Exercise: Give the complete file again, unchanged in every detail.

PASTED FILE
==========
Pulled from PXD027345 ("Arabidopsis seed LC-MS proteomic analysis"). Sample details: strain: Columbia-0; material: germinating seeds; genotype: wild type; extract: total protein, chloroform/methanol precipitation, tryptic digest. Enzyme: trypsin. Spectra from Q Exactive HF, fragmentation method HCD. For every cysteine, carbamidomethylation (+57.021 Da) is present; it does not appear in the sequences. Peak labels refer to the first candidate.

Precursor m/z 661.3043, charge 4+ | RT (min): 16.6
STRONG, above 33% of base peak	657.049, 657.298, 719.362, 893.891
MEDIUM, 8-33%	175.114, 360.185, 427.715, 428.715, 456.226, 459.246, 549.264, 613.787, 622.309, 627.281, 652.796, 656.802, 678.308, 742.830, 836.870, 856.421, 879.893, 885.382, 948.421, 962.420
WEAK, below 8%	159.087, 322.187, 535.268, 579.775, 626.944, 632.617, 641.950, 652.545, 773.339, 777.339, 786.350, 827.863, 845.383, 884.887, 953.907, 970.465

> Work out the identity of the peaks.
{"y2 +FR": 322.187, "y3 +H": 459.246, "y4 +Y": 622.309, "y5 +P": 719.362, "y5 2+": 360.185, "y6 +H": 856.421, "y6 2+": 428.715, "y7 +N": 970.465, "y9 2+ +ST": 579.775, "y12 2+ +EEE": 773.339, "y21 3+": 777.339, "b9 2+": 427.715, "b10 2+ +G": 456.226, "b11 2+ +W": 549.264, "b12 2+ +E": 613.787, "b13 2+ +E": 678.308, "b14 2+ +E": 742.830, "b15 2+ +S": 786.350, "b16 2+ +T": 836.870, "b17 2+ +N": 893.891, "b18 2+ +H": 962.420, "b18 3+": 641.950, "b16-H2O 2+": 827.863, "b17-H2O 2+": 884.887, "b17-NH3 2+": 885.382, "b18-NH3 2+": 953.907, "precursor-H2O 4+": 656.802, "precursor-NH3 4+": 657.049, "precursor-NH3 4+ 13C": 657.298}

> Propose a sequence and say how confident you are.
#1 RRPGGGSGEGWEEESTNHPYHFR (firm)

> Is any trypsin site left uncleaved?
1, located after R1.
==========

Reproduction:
Pulled from PXD027345 ("Arabidopsis seed LC-MS proteomic analysis"). Sample details: strain: Columbia-0; material: germinating seeds; genotype: wild type; extract: total protein, chloroform/methanol precipitation, tryptic digest. Enzyme: trypsin. Spectra from Q Exactive HF, fragmentation method HCD. For every cysteine, carbamidomethylation (+57.021 Da) is present; it does not appear in the sequences. Peak labels refer to the first candidate.

Precursor m/z 661.3043, charge 4+ | RT (min): 16.6
STRONG, above 33% of base peak	657.049, 657.298, 719.362, 893.891
MEDIUM, 8-33%	175.114, 360.185, 427.715, 428.715, 456.226, 459.246, 549.264, 613.787, 622.309, 627.281, 652.796, 656.802, 678.308, 742.830, 836.870, 856.421, 879.893, 885.382, 948.421, 962.420
WEAK, below 8%	159.087, 322.187, 535.268, 579.775, 626.944, 632.617, 641.950, 652.545, 773.339, 777.339, 786.350, 827.863, 845.383, 884.887, 953.907, 970.465

> Work out the identity of the peaks.
{"y2 +FR": 322.187, "y3 +H": 459.246, "y4 +Y": 622.309, "y5 +P": 719.362, "y5 2+": 360.185, "y6 +H": 856.421, "y6 2+": 428.715, "y7 +N": 970.465, "y9 2+ +ST": 579.775, "y12 2+ +EEE": 773.339, "y21 3+": 777.339, "b9 2+": 427.715, "b10 2+ +G": 456.226, "b11 2+ +W": 549.264, "b12 2+ +E": 613.787, "b13 2+ +E": 678.308, "b14 2+ +E": 742.830, "b15 2+ +S": 786.350, "b16 2+ +T": 836.870, "b17 2+ +N": 893.891, "b18 2+ +H": 962.420, "b18 3+": 641.950, "b16-H2O 2+": 827.863, "b17-H2O 2+": 884.887, "b17-NH3 2+": 885.382, "b18-NH3 2+": 953.907, "precursor-H2O 4+": 656.802, "precursor-NH3 4+": 657.049, "precursor-NH3 4+ 13C": 657.298}

> Propose a sequence and say how confident you are.
#1 RRPGGGSGEGWEEESTNHPYHFR (firm)

> Is any trypsin site left uncleaved?
1, located after R1.